Poisson's ratio, steel rod for example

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Steel has a "Poisson ratio" μ of 0.29 (in my book of problems at least). Am I understanding the meaning of this ratio correctly: if a steel cylinder is stretched along its symmetry axis by a factor p (something like 1.01 or 0.99) then the radius will change by a factor 1-μ(p-1)?
[So then the volume will go like p(1-μ(p-1))2 and the density inversely?]
 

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  • #2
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I think, your understanding, calculation and inference is correct.
 
  • #3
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Is μ really constant for strains in the elastic regime, or is it just the lowest order coefficient for small strain?

And presumably this holds for general (not just circular) cross sections?
 
  • #4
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So I stretch/compress a rod by a factor p(≈1) then I will have V=Vop(1-μ((p-1))2 ... If we let dV/dp be zero then we'll get 2pμ = 1. I take this to mean a rod of material μ≈0.5 will approximately maintain it's density for small strains? (Taken a bit farther, a rod of material μ will approximately maintain it's density for small additional strains about the strain p=1/(2μ), assuming of course p is not so large that theory (or the rod!) breaks down.)

How can I understand the theory of all this? If I stretch a rod I do work, presumably to separate the molecules a bit? The density is maintained in the above case but the average intermolecular distance changes? How do you generally analyze the energy in a strained object? [etc...]

If anyone has insight or ideally a book where I can study these theories, it would be appreciated.
(The book I mentioned in the OP is only problems, of many kinds.)
 
  • #5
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Ok then...

What if I stretch a rectangular-bar in all three directions normal to it's faces. Then am I correct in thinking to find the change in length along one direction we would have to consider the 'poisson-effect' from the other two directions?

This effect becomes particularly simple if you assume uniform pressure on all faces, so let me pose the above question in that context:

Suppose a rectangular-bar is subjected to a uniform pressure P.
(The material of the bar has Young's modulus E and Poisson's ratio μ.)

Then what I am asking is if the change in length will look like this:
ΔLx=(P/E)(-1+2μ)Lx for each (principle) dimension?
 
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  • #6
nasu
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Steel has a "Poisson ratio" μ of 0.29 (in my book of problems at least). Am I understanding the meaning of this ratio correctly: if a steel cylinder is stretched along its symmetry axis by a factor p (something like 1.01 or 0.99) then the radius will change by a factor 1-μ(p-1)?
[So then the volume will go like p(1-μ(p-1))2 and the density inversely?]
Is ## \rho ## in the formula density of the material? Do you have a reference to this definition of Poisson ratio?
The one I know is just the ratio of the strains, like here.
https://en.wikipedia.org/wiki/Poisson's_ratio
 
  • #7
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Is ## \rho ## in the formula density of the material?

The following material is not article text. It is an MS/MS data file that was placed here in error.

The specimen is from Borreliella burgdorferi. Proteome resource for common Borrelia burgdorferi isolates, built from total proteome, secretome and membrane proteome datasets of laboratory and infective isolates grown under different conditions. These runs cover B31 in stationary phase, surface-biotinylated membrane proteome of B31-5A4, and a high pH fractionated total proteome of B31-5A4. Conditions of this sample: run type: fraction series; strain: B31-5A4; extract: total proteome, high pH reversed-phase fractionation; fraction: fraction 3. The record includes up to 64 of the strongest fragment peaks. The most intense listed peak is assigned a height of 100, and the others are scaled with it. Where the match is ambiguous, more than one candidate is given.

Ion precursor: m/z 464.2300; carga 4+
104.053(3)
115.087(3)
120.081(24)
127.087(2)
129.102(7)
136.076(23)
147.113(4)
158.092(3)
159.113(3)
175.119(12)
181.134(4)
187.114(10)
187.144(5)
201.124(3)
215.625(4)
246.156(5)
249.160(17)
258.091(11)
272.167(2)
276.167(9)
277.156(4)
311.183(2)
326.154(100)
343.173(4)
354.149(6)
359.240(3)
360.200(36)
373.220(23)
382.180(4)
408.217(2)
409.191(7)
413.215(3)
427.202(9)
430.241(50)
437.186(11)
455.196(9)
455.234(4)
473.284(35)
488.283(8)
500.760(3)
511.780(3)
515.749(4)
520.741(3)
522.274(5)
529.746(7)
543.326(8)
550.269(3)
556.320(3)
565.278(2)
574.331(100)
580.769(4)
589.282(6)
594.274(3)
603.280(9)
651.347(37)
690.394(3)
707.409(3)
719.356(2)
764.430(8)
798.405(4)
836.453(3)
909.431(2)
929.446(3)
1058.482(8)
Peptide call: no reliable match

It was an arbitrary p not rho:
if a steel cylinder is stretched along its symmetry axis by a factor p (something like 1.01 or 0.99) then...
Anyway the OP is equivalent to 'the ratio of strains' definition, so you can ignore the first post.

What I would like to know now is if we can superimpose the strains as described in post #5; that is, if we compress the bar along the x direction, it will expand in the y and z directions, but now if we compress the bar in all three directions, do I just superimpose the effect of each compression? (Yielding ΔLx=(P/E)(-1+2μ)Lx?)

Also I would like to understand the general theory better, such as the question of analyzing the energy in post #4. I suppose this falls under continuum mechanics? I'm just having trouble finding relevant theoretical material.
 
  • #8
nasu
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Yes, the effects are additive in the linear regime. A document with the general theory is for example this:
http://web.mit.edu/16.20/homepage/3_Constitutive/Constitutive_files/module_3_with_solutions.pdf
If this is too general and you are interested just in the the isotropic case, this is treated on page 62.
You can see that the strain along one direction ( ## \epsilon_{11} ## for example) is given by contributions from the three stress components (## \sigma _{11}, \sigma _{22}, \sigma _{33}## ).
If you just have the same pressure applied on the sample (like in so called isostatic pressing) , then the three stress components are the same and equal to the pressure.
 
  • #9
Orodruin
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If this is too general and you are interested just in the the isotropic case, this is treated on page 62.
I would say what the OP really wants in this case is on page 66 and note that it is true not only in the case of hydrostatic pressure. Taking the trace of the relation between the stiffness and stress tensors, you will always find (assuming a homogeneous isotropic material) that the volumetric strain is related to the stress tensor as
$$
e = \epsilon_{ii} = \frac{1}{E}[(1+\nu)\sigma_{ii} - \nu \sigma_{kk} \delta_{ii}] = \frac{1-2\nu}{E} \sigma_{kk} = \frac{3(1-2\nu)}{E} \frac{\sigma_{kk}}{3}
= \frac{\sigma_{kk}}{3K},
$$
where ##K## is the bulk modulus. Subjecting the material to hydrostatic pressure would lead to ##\sigma_{kk} = 3p## and therefore ##e = p/K## as stated in the text, but the linearity is also clear since the trace ##\sigma_{kk}## is just the sum of the principal stresses.
 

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